Smithson imparts some advice for factual producers looking to move into scripted: “You must find out if there is a clear interest in your idea and you mustn’t over-develop anything unless there is a real, firm commitment.”
There certainly is a trend here, but thus far it is exclusively one focused on the US market. “America is taking it on board and as always American commissioning and co-commissioning money is important,” says Rooke.
Such is the importance of the US market that this is a trend that resonates around the world. The factual networks have prospered by taking ownership positions across almost all of their factual and reality shows, but the realities of making drama means fully funding is risky and a coproduction or distribution partner can help share that burden. Accordingly, Sony Pictures Television sells Hatfields & McCoys and has sold it into 150 territories and MGM is selling Vikings.
Keeping things a little closer to the network partner, Mark Burnett’s One Three Media, a joint venture with History owner Hearst, is selling The Bible and Nat Geo’s Global Content Sales is selling Killing Lincoln.
Klondike, meanwhile, will be distributed by Entertainment One, which was preselling it at MIPTV. The show’s six episode run is understood to be costing north of US$25 million, which puts it squarely in the US network TV budget range.
“Discovery wanted a deficit financier; it doesn’t make sense to fully finance,” says John Moraynis, CEO, eOne Television. He notes that Klondike was not a knee-jerk reaction from Discovery to Hatfields and that there was a conversation already underway with Discovery’s VP of global production management Lee Bartlett about drama.
Dolores Gavin says: “We came at [scripted] from the position that the audience at Discovery has an insatiable curiosity and they love learning and storytelling – so what are the stories that we want to tell? And how can we tell stories and go to places that our other shows can’t? Our cameras have been to the bottom of the oceans and places that no-one else has been and we started asking whether there are there some cases where scripted storytelling becomes appropriate. The answer was a resounding yes. At that point we started looking at the epic moments in history that you can tell from a scripted point of view.”
It’s clear that if scripted programming on factual nets has been an experiment, it has been a successful one and there will be more.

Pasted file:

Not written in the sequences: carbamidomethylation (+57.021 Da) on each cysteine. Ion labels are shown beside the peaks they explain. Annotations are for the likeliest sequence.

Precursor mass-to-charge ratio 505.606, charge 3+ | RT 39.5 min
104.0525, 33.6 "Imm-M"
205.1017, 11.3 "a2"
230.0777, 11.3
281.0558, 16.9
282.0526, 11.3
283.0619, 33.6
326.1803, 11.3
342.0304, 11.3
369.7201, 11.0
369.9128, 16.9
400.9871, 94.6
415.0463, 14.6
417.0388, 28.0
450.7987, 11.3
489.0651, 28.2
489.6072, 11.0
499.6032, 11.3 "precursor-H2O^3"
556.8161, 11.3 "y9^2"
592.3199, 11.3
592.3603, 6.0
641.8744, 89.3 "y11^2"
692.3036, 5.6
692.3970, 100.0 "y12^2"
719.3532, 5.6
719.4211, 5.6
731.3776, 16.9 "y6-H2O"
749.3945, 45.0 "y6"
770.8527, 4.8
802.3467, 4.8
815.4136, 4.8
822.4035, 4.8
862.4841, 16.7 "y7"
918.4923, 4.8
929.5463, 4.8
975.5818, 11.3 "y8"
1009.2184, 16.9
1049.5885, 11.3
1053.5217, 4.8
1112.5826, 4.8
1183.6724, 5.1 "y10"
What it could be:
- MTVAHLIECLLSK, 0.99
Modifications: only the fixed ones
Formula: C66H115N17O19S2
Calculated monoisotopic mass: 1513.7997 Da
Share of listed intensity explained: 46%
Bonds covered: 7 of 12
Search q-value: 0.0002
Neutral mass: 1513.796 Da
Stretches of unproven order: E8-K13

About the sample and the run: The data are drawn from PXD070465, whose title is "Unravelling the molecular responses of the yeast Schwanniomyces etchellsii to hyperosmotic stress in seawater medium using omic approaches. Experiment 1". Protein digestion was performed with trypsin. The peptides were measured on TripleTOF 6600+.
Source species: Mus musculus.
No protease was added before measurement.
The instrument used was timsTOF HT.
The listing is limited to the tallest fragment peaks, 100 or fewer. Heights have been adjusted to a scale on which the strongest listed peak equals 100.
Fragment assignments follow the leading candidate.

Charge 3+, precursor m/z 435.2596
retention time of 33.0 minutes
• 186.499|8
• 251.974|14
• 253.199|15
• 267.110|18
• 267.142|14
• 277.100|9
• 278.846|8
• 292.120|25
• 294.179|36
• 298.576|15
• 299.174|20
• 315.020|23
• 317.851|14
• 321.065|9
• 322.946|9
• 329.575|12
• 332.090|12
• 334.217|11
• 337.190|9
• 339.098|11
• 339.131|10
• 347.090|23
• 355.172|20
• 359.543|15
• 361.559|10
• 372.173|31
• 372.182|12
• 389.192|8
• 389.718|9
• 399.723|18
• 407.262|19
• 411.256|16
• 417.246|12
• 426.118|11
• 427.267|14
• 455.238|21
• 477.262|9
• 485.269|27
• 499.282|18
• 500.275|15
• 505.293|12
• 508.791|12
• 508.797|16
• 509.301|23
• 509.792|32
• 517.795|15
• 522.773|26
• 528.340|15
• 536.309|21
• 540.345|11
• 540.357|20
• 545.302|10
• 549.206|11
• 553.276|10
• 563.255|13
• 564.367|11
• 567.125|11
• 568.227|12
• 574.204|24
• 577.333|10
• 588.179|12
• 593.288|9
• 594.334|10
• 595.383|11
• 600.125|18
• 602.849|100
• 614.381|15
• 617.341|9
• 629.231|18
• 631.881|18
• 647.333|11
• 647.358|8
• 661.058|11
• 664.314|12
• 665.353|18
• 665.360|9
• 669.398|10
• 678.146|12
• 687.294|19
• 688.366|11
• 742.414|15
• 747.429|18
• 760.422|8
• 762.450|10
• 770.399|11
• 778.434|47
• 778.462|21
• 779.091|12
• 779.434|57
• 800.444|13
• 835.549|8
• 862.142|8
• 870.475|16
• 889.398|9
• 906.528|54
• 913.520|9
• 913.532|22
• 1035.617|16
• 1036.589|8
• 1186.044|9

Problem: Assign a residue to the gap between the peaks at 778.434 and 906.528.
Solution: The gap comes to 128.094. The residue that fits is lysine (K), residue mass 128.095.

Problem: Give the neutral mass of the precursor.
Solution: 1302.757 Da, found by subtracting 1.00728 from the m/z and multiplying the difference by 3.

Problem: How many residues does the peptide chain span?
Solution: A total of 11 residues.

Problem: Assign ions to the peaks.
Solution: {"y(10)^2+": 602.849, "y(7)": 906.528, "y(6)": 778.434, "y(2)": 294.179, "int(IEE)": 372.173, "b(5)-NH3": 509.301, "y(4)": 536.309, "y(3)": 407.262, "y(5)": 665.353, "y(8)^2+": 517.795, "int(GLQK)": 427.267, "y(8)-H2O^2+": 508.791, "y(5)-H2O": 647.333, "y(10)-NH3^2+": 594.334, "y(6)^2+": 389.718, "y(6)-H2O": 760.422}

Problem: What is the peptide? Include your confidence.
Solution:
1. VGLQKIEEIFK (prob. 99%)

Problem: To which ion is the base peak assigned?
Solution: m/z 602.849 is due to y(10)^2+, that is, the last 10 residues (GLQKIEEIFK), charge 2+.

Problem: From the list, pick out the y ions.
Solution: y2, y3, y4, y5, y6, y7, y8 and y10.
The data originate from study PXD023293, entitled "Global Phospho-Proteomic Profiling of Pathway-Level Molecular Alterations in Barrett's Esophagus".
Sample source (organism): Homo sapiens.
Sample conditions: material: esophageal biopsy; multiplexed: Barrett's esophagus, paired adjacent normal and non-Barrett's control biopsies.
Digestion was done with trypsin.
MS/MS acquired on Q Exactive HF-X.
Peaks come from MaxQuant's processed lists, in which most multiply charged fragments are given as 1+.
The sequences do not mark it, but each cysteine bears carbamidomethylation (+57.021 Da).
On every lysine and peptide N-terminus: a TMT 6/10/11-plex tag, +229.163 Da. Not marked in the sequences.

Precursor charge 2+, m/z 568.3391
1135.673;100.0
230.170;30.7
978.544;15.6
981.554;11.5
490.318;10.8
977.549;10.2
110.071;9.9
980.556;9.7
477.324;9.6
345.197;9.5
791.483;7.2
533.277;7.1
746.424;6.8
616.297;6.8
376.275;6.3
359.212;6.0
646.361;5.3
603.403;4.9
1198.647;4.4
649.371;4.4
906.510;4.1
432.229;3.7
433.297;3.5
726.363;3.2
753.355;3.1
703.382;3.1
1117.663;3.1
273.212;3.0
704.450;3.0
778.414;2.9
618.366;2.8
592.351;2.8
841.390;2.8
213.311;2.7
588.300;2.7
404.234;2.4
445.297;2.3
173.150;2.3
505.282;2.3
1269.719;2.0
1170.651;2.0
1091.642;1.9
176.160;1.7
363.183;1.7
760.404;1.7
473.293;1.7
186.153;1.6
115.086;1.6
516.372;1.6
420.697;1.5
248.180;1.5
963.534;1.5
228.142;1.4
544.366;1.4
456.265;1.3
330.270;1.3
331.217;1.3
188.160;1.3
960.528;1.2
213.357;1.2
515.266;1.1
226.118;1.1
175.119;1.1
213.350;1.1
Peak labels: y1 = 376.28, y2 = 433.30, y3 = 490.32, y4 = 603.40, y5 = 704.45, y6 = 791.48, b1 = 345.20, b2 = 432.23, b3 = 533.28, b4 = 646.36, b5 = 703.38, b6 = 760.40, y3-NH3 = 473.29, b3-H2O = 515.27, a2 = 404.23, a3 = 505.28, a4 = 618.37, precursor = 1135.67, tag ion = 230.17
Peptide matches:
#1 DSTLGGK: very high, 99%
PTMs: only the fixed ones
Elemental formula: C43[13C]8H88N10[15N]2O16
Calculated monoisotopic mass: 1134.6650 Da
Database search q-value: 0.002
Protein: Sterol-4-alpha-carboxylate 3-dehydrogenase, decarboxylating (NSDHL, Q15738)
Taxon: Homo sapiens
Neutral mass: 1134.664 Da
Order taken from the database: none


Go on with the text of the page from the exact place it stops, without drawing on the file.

Discovery has a development slate and is already looking at other potential scripted projects. “It’s imperative that we offer a number of different avenues for storytelling and we do have a long term plan and are committed to doing more [scripted], in a measured way,” Gavin says. “We have a number of projects in development at various stages and we’ll get to a point, like with Klondike, when we look at each other and think this is the one. Then we’ll make another roll of the dice.”
“We are a factual network so there will always be a factor in what we do but we can use drama to tell a factual story,” Mykura says. “Scripted can be part of the mix, but there won’t be a wholesale change in our approach.”
Factual drama in ratings
Killing Lincoln went out on February 17 and pulled in 3.4 million viewers, making it the biggest show in Fox-owned cable network National Geographic Channel’s history.
While Hatfields & McCoys remains the biggest rating of the factual dramas, History’s other offerings have pulled in huge numbers. The only other show on cable pulling in similar numbers to The Bible is AMC’s zombie show The Walking Dead and the two have swapped top spot, across all US TV, through The Bible’s run.
The biblical epic delivered 13.1 million viewers on its debut and 10.8 million for both the second and third weeks. As TBI went to press in March and with two installments remaining, the show had pulled 68 million viewers in total, factoring in repeats and its showings on History’s sister net Lifetime.
Vikings’ numbers would look stellar in the company of almost any other cable show, but it has not matched The Bible. Shown in a 10pm slot right after the biblical series, it opened with 6.2 million before falling away to 4.6 million in week two and rallying to 4.8 million in week three.